First twist. Here's the left page after adding freestyle stitching a few months after doing the original page. A bunch of the pages in this altered book {called the Noticing Journal} ultimately fell out and so I was able to use the machine to sew on them. If you are working in a bound journal you can still stitch the edges of a page or hand-stitch or hand-embroider your page.

    Second Twist. Months after adding stitching, I painted a girl and words to the pages with high flow acrylics. Why? I felt like it! I was not feeling well at that time and exhausted and having trouble keeping my thoughts clear... the words on the right say, "but i cannot focus..."

    I dare you today, to take a risk in your journal. I believe that taking risks in your work leads to learning experiences.

     DISCLAIMER: I cannot promise that you will like the results. There is a strong chance that you will mourn the beautiful page underneath and regret your steps or alterations, your layer of paint. Remember not to get too married to your results. Too attached. 

    "Only those who will risk going too far
    can possibly find out how far one can go."
    T. S. Eliot

    Sometimes experiments turn out muddy, gloppy messes! And sometimes you get the biggest surprise of your creative life! This is the way that art journaling works. That's what makes art journaling so different and unique ➸ the goal is not to wind up with a perfect end result but to "work" in your journal.


    Tangent № 04: Grid Collage

    We continue our fresh, shiny new Art Journal Tangents & Tactics Series by creating a collage in the form of a grid. To learn about how the series works, see the introduction!

    There are TWO videos for this Tangent. There's also a full-color PDF with instructions!

    In the first video, I share a very easy peasy way to create a background with fluid acrylic paint by simply mixing the paints as I go, on the paper, rather than on the palette. The result is a very random hodge podge of colors and color combinations.

    Remember that it's the DOING that matters. Use colors that you enjoy! You aren't investing in interior decorating services but rather choosing colors for a page in your journal. You will see that the colors in my grid are strange and definitely weren't selected from Martha Stewart's Panama Collection. Or colors from the Gregorian Arc Color Wheel. Don't bother googling any of that as it's all made up. 

    In the second video, I walk through creating the grid and ramble on about all that.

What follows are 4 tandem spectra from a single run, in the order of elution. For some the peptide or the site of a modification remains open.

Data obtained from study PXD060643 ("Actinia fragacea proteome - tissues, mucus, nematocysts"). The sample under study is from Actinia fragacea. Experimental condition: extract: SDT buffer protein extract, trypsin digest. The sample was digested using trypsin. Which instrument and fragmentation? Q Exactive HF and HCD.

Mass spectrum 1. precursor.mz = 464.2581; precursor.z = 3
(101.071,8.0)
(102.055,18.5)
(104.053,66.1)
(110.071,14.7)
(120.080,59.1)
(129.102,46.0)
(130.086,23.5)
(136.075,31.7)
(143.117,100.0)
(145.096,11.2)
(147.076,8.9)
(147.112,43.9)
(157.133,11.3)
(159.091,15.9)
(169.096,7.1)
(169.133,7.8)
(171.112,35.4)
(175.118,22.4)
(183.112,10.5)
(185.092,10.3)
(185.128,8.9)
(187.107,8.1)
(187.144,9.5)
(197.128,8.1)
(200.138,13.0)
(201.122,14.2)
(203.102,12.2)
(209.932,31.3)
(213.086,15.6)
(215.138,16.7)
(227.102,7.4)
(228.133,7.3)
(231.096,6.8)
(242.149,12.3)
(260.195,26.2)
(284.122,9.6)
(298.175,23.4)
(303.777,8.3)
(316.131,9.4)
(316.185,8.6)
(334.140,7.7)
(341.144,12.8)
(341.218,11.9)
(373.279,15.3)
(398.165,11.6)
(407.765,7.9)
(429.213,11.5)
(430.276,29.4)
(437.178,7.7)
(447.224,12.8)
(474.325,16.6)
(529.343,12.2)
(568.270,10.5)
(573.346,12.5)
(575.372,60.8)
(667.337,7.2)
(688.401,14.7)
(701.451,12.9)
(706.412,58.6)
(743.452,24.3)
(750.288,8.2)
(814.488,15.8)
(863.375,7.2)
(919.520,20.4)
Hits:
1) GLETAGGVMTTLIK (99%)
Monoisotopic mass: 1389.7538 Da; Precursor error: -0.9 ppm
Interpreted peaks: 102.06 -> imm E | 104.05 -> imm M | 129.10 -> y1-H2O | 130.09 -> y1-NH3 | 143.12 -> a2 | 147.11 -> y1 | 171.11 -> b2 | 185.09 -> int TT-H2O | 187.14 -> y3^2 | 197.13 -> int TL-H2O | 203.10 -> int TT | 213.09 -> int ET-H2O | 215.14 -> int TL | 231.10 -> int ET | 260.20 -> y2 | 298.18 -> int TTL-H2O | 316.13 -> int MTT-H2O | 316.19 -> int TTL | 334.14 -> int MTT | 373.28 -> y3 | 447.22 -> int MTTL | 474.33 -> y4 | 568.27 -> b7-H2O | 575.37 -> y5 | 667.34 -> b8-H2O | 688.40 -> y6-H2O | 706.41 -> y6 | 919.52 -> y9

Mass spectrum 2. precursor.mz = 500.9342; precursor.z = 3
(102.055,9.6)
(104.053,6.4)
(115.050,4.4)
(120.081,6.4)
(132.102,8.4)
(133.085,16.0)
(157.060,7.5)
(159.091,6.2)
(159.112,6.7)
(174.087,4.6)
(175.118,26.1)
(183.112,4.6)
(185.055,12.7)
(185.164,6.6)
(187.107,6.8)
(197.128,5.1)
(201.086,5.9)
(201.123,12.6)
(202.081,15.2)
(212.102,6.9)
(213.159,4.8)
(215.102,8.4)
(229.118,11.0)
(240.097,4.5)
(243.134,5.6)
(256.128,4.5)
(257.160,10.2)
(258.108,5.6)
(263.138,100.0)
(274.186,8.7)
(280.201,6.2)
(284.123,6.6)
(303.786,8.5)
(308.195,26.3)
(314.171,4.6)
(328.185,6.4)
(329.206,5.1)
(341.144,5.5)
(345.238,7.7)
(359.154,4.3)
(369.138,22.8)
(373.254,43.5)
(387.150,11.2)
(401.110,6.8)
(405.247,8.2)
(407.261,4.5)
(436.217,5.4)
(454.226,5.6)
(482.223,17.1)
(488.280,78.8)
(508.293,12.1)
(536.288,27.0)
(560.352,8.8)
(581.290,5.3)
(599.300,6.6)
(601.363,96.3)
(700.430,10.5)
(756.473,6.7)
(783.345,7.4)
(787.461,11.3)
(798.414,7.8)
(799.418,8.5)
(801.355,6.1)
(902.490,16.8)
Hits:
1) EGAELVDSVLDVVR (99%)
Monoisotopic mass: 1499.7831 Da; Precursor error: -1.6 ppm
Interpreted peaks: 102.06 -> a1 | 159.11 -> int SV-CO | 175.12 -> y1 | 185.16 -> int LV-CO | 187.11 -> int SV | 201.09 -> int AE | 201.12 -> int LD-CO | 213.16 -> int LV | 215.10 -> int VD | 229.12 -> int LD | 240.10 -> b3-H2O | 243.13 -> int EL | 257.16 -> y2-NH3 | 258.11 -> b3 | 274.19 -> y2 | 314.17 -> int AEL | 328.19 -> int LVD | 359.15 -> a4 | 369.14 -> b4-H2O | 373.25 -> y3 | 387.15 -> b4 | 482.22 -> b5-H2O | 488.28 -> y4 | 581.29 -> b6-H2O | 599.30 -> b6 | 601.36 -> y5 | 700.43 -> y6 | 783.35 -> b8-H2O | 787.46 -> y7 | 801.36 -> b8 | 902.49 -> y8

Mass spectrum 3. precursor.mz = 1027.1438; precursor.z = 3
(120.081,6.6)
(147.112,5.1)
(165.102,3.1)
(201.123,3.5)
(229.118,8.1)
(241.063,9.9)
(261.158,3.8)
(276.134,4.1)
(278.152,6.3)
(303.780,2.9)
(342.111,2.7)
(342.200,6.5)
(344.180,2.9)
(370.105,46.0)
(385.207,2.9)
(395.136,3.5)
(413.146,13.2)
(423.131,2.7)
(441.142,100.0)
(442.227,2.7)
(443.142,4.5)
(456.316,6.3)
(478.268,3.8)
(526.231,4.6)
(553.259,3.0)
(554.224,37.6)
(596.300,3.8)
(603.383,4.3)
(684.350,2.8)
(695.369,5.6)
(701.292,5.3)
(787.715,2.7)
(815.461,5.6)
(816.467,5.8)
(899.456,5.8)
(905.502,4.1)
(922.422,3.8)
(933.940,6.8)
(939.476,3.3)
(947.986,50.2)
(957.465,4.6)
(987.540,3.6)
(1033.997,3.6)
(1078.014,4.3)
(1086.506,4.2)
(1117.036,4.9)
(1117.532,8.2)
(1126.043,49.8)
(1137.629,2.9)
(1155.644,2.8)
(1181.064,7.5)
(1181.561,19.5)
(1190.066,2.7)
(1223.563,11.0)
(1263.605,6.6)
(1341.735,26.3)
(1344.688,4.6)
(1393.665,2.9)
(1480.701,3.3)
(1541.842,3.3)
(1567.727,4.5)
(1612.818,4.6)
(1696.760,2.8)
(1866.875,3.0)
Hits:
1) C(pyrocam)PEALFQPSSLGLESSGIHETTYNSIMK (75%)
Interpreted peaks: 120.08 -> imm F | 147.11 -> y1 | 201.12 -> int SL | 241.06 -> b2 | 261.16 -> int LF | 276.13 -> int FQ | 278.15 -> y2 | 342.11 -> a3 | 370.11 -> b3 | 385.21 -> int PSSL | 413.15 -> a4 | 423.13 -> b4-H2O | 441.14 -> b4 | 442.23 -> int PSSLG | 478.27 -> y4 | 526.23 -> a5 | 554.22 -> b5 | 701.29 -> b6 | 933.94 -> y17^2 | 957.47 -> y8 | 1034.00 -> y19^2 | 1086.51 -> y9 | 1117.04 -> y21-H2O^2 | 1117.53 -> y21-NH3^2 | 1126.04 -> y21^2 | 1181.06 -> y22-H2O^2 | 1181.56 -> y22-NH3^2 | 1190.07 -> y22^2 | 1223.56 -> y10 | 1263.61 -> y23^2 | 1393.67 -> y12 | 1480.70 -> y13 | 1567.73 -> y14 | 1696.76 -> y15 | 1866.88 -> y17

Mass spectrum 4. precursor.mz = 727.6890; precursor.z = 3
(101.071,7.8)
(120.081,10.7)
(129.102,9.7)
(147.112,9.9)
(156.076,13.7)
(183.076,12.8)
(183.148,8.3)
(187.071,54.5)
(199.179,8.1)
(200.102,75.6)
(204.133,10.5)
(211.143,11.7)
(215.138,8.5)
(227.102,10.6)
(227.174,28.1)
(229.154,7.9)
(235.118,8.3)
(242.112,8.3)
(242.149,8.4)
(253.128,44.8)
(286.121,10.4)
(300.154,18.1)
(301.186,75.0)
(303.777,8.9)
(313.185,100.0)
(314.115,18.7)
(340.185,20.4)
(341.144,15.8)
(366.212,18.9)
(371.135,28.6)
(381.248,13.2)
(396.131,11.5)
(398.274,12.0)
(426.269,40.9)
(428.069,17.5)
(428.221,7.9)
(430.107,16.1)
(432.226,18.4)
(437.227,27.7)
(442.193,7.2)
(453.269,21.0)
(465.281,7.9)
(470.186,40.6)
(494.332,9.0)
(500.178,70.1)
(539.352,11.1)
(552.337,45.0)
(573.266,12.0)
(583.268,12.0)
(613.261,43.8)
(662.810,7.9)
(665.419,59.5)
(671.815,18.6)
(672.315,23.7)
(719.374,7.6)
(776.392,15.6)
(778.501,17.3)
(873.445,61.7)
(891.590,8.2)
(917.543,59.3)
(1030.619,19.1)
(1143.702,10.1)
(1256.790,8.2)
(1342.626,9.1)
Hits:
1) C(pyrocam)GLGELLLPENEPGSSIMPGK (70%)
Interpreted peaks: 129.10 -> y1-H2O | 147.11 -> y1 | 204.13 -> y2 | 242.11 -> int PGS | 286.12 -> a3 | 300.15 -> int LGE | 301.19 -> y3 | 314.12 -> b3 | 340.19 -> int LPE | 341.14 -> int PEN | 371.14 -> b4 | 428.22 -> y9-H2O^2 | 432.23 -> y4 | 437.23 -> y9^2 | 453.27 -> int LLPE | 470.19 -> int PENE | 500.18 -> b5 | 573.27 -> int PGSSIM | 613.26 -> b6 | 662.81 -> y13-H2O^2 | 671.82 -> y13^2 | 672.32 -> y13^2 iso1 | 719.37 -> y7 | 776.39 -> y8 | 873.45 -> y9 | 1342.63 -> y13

Watch the first video here or pop over to Vimeo. {7 minutes}

    You can hear me do the play-by-play in both videos with a little music at the beginning. 

    Watch the first video here or pop over to Vimeo. {17 minutes}


    Golden fluid acrylics
    Neocolor I or II wax crayons
    Images from magazines, paper ephemera
    Adhesive {Fluid Matte Medium or Mod Podge}
    Brush for adhesive, brush for acrylics, scissors

    Be sure to grab the full-color PDF with instructions from the tutorial section of the blog.

    Plus! See these related posts... Grid Collage {Fast Forward} and Grid Collage {Expansion Pack}.

    When you create your own collaged page for Tangent № 04, pop back to this post and share your work in the link-love below! You can link to a specific blog post {please, not your home page} or a specific photograph at flickr. If you are posting to instagram or twitter, you can use hashtag #dyajt.


    Link-Love for Tangent № 04: Grid Collage

    Spread the word!

    If you like the tutorial, please share a link on twitter, FB or your blog. The series is freecontributions to the tip jar are very much appreciated and will drive future video tutorials for this art journaling series.


    Tangent № 3: Accordion Books

    We continue our fresh, shiny new Art Journal Tangents & Tactics Series by creating a fun folded book from a manila folder. To learn about how the series works, see the introduction!

    There are TWO videos for this Tangent. In the first, I share a bunch of the accordion books I have created over the years. In the second video, I show you how to create an accordion book of your own!

    Video #1: Watch the video below or pop over to Vimeo to watch. {4 minutes}

    Video #2: Watch the video below or pop over to Vimeo to watch. {11 minutes}

    Materials: Manila folder, paper ephemera, magazine clippings, found text, adhesive, scissors, neocolor I or II wax crayons. Optional materials include a stencil, a thin brush and heavy body acrylic paint.

    Here's another accordion book, this one to house textured index cards. 

    Link-Love for Tangent № 03: Accordion Book

    When you create your own accordion book for Tangent № 03, pop back to this post and share your work in the link-love below! You can link to a specific blog post {please, not your home page} or a specific photograph at flickr. If you are posting to instagram or twitter, you can use hashtag #dyajt.


    Grungy Flowery Grid

    I'm doing a guest post at Robin Mead's blog today! There's a video tutorial where I share how to create this page of flowery grungy flowers on a sea of blue acrylic paint.

    If you want to try this technique, grab your heavy body acrylic paint and a stack of magazines and go on a treasure hunt for a variety of flowery images, or any theme you wish. 



    “Please, don't worry so much. Because in the end, none of us have very long on this Earth. Life is fleeting. And if you're ever distressed, cast your eyes to the summer sky when the stars are strung across the velvety night. And when a shooting star streaks through the blackness, turning night into day... make a wish and think of me. Make your life spectacular.” ~ Robin Williams in the movie Dead Poets Society

    I hope that this will be the turning point, that we may see an abundance of help and acceptance for those going through depression. Robin Williams made the world more funny and sparkly and interesting. He made us laugh and cry all at once. 


    Stitched Texture Printing Escapades

    It's really and truly all about the process for me. And this was good messy fun.

    Printmaking experiments with surprising results....

    Click to read more ...